About three hours after a Dallas County jury gave Amber Guyger a 10-year sentence for the murder of 26-year old Botham Jean on Wednesday, Dallas residents gathered around the Frank Crowley Courts Building to protest the sentence and honor Jean's life.

The highly publicized trial against the former Dallas Police officer and UTA alumna for the shooting of Jean after allegedly mistaking his apartment as her own lasted nine days.

On Tuesday, a jury found Guyger guilty of murder. On Wednesday, the jury sentenced her to serve 10 years in prison, with an eligibility for parole in five years.

Following the sentencing, many gathered in front of the court building that housed the trial to vocalize their disapproval.

Dallas resident Ashala Uzuri was one of the first in attendance. As more and more people gathered in front of the court building, Uzuri was sage cleansing anyone who would accept it.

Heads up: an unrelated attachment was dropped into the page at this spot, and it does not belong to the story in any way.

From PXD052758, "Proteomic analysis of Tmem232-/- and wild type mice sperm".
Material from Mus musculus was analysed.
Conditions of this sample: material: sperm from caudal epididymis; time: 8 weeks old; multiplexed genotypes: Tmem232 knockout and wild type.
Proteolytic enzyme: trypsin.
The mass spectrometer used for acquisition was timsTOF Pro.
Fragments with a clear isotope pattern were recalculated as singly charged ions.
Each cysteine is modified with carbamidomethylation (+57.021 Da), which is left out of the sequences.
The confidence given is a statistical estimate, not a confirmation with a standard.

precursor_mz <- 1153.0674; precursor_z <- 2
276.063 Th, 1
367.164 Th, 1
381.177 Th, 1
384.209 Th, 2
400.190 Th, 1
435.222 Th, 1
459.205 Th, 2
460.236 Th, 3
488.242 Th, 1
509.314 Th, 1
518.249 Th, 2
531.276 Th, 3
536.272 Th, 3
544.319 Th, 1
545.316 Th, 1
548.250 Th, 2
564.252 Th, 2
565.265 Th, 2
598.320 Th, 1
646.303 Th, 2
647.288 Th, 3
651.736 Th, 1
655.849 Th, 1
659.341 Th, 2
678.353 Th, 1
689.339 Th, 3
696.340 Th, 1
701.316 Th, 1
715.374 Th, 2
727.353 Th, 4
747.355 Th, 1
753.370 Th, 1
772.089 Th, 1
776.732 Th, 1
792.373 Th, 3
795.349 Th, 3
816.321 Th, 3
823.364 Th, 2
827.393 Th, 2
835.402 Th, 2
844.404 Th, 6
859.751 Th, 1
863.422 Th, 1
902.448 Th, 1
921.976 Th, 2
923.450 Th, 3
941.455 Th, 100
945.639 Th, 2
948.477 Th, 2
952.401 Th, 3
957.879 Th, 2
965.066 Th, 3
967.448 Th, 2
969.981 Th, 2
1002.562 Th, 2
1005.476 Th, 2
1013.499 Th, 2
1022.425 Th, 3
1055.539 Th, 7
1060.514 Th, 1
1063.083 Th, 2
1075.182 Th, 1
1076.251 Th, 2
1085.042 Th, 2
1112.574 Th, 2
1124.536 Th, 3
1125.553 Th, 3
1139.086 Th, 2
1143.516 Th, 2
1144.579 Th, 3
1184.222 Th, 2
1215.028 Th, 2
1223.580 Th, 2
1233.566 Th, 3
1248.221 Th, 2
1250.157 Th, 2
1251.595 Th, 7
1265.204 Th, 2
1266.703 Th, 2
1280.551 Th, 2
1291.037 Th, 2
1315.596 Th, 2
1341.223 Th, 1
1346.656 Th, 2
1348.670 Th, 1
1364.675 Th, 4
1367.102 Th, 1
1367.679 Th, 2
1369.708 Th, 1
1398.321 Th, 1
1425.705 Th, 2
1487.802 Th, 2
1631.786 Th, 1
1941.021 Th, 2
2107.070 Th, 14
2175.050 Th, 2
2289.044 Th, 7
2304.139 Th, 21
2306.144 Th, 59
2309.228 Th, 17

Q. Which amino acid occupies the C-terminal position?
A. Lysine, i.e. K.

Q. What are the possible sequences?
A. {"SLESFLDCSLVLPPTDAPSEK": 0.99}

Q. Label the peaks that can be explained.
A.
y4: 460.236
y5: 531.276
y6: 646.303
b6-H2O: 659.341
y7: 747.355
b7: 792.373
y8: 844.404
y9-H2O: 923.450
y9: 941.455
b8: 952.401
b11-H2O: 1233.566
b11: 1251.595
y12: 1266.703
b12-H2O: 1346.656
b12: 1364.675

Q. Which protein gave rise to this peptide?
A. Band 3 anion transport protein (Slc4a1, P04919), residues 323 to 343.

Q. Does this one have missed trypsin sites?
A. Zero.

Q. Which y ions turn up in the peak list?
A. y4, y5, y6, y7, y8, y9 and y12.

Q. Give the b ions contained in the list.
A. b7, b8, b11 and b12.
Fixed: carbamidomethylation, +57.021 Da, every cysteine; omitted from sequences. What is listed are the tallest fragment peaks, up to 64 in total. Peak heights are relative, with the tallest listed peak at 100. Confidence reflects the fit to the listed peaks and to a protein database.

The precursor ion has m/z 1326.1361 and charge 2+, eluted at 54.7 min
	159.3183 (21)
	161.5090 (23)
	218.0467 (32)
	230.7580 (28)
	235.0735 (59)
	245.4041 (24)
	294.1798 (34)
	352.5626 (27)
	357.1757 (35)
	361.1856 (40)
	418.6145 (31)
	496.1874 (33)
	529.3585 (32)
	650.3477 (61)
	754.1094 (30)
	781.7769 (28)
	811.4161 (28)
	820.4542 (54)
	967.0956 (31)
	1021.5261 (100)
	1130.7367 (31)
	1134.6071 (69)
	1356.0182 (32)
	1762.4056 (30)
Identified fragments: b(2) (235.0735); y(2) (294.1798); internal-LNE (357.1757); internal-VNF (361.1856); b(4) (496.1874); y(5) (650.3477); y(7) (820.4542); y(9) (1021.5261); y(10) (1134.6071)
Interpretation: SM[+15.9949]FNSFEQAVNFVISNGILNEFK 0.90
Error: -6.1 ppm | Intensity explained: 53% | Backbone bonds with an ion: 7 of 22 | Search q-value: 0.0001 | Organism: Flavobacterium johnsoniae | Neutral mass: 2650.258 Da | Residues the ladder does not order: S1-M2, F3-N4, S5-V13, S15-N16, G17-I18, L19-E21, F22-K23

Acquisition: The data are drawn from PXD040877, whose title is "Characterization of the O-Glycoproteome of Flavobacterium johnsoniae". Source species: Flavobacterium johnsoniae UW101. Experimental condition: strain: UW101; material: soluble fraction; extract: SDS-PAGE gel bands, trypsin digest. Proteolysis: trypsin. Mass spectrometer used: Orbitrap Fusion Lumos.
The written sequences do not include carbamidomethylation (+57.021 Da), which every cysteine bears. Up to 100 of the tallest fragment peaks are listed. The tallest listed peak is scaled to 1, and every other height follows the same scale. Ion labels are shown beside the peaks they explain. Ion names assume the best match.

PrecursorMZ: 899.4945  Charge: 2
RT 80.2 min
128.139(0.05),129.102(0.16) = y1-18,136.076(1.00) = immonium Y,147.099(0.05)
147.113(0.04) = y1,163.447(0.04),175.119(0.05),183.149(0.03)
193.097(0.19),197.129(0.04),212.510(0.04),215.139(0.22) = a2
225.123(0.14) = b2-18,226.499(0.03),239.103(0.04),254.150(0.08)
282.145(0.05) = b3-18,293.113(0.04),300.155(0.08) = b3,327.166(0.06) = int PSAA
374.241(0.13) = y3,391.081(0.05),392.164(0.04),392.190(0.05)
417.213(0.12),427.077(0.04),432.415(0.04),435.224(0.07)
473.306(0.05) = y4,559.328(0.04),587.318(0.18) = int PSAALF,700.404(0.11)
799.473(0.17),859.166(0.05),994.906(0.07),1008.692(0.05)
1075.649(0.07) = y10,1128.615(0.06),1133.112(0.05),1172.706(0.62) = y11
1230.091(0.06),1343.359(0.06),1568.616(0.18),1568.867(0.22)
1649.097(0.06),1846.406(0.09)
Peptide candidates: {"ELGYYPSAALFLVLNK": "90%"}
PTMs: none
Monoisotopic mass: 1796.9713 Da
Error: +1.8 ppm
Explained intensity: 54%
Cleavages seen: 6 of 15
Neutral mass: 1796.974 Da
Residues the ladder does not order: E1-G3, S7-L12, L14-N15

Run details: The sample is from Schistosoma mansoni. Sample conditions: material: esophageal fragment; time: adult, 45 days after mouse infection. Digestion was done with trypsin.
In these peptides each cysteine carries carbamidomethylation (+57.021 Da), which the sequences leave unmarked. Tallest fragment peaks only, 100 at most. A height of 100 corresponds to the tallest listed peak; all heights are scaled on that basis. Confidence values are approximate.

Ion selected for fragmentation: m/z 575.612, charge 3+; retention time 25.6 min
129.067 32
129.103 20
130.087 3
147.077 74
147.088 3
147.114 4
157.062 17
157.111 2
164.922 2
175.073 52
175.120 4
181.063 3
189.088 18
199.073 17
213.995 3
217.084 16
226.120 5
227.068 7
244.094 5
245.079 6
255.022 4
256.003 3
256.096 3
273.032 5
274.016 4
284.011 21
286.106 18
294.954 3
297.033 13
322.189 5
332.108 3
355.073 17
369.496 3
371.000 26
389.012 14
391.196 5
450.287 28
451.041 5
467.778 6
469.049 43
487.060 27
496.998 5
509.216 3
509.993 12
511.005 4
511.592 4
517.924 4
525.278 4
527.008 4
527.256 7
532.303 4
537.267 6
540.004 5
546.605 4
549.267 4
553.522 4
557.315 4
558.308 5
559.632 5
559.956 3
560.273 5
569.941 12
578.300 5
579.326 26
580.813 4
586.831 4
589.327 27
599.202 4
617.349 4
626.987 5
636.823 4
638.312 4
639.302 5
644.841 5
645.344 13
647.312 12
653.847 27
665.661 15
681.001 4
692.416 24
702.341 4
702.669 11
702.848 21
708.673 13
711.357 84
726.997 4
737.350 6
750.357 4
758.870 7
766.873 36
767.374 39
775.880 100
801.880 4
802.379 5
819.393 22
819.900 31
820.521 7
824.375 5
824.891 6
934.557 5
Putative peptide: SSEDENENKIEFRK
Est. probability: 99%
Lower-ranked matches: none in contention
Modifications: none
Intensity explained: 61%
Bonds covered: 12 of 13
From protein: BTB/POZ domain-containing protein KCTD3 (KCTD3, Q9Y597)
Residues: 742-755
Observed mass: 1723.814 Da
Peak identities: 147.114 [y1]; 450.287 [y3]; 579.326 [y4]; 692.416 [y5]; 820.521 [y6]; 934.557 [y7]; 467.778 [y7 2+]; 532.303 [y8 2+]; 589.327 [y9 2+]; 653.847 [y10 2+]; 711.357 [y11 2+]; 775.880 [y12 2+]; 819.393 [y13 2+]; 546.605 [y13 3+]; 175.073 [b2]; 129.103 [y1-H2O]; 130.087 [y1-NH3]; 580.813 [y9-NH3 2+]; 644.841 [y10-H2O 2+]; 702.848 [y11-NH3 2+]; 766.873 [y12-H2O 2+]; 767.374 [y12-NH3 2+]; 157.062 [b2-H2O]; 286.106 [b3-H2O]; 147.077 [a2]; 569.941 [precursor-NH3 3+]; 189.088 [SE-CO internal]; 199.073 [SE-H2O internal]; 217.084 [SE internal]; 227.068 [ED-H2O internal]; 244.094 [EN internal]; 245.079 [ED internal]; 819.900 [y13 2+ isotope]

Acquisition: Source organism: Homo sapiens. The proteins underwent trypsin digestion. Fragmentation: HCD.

Uzuri said even though those in attendance may have justified anger, she wants to help keep everyone level-headed.

“I know where our emotions can go,” Uzuri said. ”We have a lot of anger. There’s nothing wrong with anger at all, but within that anger we need to still make sure that we are still controlled.”

The protest began with music and waving flags honoring the Saint Lucian native.

As speakers took the microphone, protesters gathered together, holding signs saying “No Justice, No Peace,” and “Botham Jean’s innocent life was only worth 10 years.”

Dominique Alexander, founder of local activist group Next Generation Action Network, said he’s tired of being asked why organizations like his are protesting, recalling the cases of Genevive Dawes, Tony Timpa, Sandra Bland and others.

“All we’re saying is let us live,” Alexander said. “Let our children come home to us. Let us come home to our wives and our husbands.”

Following the speakers, several protesters spilled into the streets, linking arms and blocking the corner of Commerce Street and Riverfront Boulevard before police intervened.

Dallas resident Alpha Thomas, who has been a part of social protests in Dallas for over 30 years, said to have a lasting impact, young demonstrators need to be thoroughly organized and boycott.

“You can’t just be hot headed,” Thomas said. “You must strategize.”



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